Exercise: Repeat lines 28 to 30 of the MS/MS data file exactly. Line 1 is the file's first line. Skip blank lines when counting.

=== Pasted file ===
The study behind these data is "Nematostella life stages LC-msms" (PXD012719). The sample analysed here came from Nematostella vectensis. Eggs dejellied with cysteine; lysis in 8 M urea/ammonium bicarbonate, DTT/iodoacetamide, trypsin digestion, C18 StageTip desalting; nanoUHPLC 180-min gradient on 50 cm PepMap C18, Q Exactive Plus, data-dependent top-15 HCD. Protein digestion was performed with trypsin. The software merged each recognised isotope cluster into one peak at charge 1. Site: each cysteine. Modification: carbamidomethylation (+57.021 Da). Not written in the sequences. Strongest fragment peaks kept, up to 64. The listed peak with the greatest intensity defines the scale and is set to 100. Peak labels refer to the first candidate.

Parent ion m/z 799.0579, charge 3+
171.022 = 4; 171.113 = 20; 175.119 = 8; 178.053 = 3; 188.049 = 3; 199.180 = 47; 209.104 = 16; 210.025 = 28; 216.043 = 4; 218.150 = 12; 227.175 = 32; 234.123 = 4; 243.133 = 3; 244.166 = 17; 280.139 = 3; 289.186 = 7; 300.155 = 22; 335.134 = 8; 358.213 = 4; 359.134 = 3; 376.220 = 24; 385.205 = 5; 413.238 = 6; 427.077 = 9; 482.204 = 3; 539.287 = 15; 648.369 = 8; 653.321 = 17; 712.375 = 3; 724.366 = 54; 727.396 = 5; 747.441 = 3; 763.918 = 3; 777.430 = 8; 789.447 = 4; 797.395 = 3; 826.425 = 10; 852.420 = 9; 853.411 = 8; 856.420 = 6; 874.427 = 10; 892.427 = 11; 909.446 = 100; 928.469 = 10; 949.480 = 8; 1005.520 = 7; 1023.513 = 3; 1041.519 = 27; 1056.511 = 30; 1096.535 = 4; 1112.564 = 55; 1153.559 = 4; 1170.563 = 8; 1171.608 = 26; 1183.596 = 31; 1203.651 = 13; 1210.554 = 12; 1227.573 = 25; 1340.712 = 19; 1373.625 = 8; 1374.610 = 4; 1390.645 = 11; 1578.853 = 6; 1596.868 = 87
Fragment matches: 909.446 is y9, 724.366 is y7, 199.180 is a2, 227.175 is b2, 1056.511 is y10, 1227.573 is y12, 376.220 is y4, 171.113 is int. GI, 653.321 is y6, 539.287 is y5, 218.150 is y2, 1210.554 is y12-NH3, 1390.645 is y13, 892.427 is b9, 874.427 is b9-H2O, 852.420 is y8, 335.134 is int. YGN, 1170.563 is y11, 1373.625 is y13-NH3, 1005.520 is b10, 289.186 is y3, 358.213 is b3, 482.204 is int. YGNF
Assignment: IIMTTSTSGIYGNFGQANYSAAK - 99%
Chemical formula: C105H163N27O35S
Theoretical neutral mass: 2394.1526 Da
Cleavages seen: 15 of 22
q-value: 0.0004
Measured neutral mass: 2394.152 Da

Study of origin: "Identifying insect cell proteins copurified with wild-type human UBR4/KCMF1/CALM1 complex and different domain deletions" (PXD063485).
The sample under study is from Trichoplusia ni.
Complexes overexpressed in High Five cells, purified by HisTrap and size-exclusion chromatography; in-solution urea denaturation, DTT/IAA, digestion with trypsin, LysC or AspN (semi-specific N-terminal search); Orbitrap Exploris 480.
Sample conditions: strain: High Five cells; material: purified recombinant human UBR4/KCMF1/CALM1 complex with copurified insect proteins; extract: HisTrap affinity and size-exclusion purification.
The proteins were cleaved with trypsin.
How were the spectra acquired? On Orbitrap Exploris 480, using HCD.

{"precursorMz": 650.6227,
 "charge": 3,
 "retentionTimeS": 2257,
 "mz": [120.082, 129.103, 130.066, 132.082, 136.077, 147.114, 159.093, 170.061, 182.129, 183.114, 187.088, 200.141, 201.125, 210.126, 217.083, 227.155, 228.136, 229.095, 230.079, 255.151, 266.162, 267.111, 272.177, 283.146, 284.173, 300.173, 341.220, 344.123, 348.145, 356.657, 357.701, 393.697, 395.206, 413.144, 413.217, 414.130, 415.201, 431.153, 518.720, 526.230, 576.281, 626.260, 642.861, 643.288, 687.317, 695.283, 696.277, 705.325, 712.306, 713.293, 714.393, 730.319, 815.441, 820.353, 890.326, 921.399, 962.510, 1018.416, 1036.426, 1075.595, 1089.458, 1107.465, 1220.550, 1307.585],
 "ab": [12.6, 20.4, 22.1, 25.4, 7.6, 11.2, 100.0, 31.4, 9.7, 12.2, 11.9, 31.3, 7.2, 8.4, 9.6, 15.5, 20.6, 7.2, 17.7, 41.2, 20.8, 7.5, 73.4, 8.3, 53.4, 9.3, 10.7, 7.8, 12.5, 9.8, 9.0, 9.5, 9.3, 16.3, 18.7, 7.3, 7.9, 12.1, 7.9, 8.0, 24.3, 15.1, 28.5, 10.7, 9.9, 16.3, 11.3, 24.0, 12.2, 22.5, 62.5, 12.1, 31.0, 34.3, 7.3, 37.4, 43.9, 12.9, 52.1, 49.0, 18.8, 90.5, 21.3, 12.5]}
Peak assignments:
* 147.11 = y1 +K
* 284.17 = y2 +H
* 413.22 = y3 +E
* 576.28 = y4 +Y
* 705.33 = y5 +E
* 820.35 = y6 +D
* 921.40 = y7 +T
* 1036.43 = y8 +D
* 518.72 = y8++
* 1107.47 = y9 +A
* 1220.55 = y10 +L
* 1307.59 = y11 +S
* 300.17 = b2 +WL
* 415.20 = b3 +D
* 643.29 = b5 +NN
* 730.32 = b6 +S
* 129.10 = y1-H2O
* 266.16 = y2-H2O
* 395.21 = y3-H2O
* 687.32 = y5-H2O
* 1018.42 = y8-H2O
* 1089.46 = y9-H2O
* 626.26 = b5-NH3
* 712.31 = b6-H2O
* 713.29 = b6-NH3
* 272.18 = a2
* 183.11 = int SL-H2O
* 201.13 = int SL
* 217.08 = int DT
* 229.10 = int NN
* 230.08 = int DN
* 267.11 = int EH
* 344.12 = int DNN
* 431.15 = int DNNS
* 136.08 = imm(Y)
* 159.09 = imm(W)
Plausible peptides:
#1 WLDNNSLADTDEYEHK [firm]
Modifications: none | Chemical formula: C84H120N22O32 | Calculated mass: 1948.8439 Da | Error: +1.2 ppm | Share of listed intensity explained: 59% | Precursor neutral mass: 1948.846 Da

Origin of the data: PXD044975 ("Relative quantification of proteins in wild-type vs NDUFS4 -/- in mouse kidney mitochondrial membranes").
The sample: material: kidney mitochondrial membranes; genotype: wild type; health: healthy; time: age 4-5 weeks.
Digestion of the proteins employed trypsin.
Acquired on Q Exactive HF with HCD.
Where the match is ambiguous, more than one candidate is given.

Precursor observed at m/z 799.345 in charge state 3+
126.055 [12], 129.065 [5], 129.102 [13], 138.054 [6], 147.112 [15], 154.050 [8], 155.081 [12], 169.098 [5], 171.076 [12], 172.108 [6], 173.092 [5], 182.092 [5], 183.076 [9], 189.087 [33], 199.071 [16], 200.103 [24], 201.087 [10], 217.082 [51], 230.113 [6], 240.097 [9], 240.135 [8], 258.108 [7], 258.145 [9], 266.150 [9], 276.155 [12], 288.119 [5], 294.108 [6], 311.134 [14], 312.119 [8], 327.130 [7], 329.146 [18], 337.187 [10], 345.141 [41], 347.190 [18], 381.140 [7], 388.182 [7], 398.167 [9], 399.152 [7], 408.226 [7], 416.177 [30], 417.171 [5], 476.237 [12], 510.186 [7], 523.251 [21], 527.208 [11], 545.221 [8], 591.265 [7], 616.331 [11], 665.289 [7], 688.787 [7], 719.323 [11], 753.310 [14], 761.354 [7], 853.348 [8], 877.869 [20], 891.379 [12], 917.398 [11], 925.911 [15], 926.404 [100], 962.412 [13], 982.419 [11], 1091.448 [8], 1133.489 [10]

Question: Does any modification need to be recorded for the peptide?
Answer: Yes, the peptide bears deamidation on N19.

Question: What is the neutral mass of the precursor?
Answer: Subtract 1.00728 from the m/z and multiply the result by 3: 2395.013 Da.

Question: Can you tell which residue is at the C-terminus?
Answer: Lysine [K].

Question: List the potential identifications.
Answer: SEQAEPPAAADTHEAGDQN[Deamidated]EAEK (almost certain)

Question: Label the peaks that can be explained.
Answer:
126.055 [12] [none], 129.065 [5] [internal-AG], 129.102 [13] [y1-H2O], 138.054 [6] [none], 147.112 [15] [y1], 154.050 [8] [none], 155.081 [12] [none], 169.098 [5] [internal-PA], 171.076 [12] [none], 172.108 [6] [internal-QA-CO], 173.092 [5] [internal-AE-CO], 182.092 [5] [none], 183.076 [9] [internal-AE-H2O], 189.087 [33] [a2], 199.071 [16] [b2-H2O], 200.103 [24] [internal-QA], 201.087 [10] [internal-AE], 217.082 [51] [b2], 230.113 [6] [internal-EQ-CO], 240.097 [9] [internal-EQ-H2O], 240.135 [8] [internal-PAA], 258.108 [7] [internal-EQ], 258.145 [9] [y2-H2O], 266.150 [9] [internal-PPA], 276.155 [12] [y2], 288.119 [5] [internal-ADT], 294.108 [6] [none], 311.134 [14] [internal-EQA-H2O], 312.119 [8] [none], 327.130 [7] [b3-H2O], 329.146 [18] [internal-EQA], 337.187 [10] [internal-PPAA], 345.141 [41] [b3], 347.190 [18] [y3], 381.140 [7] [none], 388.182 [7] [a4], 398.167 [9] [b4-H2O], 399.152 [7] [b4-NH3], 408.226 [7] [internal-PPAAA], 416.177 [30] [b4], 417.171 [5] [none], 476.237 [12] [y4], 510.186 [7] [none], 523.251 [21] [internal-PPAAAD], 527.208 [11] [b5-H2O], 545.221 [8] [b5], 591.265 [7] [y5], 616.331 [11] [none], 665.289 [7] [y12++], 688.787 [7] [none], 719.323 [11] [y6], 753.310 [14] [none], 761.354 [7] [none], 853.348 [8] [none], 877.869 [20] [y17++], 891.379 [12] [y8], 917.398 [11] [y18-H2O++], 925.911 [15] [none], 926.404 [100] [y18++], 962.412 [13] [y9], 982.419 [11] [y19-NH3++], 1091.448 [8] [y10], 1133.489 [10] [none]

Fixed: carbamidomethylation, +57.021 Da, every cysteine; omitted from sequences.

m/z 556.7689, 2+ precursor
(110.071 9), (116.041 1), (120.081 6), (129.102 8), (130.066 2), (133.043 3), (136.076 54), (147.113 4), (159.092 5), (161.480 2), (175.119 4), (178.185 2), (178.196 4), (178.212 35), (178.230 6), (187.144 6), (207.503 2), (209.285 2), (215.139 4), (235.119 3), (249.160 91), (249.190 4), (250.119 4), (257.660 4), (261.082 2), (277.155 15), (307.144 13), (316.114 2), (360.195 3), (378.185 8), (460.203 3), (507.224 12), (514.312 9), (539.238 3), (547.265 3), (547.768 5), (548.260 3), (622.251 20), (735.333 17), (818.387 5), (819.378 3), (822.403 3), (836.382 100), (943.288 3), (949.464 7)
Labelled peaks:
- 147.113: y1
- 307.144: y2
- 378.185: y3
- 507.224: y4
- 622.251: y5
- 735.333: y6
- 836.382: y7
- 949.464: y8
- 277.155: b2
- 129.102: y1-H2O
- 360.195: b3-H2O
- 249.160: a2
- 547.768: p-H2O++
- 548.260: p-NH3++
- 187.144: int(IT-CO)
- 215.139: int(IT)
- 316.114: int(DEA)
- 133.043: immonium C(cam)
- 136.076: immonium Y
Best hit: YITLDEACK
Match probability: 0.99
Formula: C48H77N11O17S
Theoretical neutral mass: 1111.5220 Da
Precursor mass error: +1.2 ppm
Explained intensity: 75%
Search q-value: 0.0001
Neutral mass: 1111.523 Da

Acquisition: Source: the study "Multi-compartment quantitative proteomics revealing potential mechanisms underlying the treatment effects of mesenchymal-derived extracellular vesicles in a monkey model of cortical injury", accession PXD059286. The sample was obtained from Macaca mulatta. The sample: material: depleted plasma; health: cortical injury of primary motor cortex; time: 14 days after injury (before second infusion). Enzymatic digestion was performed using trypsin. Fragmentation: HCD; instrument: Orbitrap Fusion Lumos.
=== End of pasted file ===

* 820.35 = y6 +D
* 921.40 = y7 +T
* 1036.43 = y8 +D